Some important features of nation states are still missing from the EU, including defence, police and intelligence. At present these remain divided in the hands of individual member states, with the exception of defence, which is broadly covered in Europe by NATO.
Despite the strong reservations of some member states, including the UK and Poland, it is clear that a key part of the federalist agenda is to fit the EU with these missing structures. Brexit reduces the risk of effective opposition to plans to set up a distinct EU defence force.
As is usual with EU discussions of topics that require but may not receive unanimous approval, progress is crab-wise. Last November the European Commission published plans for a European Defence Fund (we can assume that this means an EU defence fund), covering military R&D and joint procurement. By the time this item is posted the Commission is expected to have turned the plan into a legislative ‘proposal’. Given the democratic failings of the EU we can expect the proposal to be confirmed, by the Council and Parliament, as law.
NATO funding includes both R&D and procurement and covers Europe more widely, so the reasons for setting up a separate EU fund come down to the pursuit of the federal agenda. The new Fund will supplement the new military HQ, which is strongly opposed by Britain, and proposed battle groups.
To disguise the true agenda the proposals are for just a step in the direction of an independent EU army. We know this because the Commission’s representatives have taken the trouble to deny it, saying repeatedly that the proposal is not for an EU army or a European Commission army, that control would remain with the member states, and that “this is not about taking over any competence from the member states”. Such denials are consistent with the EU’s methodology of incremental integration by deceit. They rarely mention any potential overlap or inconsistency with NATO.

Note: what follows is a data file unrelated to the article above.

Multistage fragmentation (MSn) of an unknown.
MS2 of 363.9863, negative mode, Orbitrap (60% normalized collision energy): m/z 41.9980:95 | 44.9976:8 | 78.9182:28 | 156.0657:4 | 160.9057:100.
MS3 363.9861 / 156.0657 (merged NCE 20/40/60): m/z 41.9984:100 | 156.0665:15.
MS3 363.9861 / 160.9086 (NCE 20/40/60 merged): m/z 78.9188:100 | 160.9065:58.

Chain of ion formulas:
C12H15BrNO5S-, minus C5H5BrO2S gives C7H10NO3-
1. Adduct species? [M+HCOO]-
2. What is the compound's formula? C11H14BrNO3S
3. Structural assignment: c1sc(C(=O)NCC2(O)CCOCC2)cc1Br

Federica Mogherini, head of foreign services for the EU, rather gave the game away when she said that the defence fund could broaden its scope in future. Although as currently proposed the defence fund is to be governed by all EU member states, that could change. She said that if a smaller group of willing EU sates wanted to bring forward the military HQ and the battle group ideas then such a group might also end up running the joint procurement fund. This has echoes of the ‘multi-speed’ solution for the eurozone and is intended to do so.
The UK, the Baltic countries and Poland have argued that an EU defence union would compete with NATO and infringe on national prerogatives. Such concerns do not bother the Commission, which has plans to implement all features of a federal government, whatever the opposition. This is, of course, one of the strongest arguments in favour of Brexit, although it would leave other members more vulnerable to the crab-wise shuffle into supra-national governance.
The Commission’s “reflection paper”, published on 7 June, has this: “The development of a new generation of many major defence systems is today beyond the reach of a single EU member state … ‘More Europe’ in defence and security is clearly needed.” This, of course, is a non sequitur; the premise does not support the conclusion but could as easily justify funding for NATO. ‘More Europe’ is the real premise, and conclusion.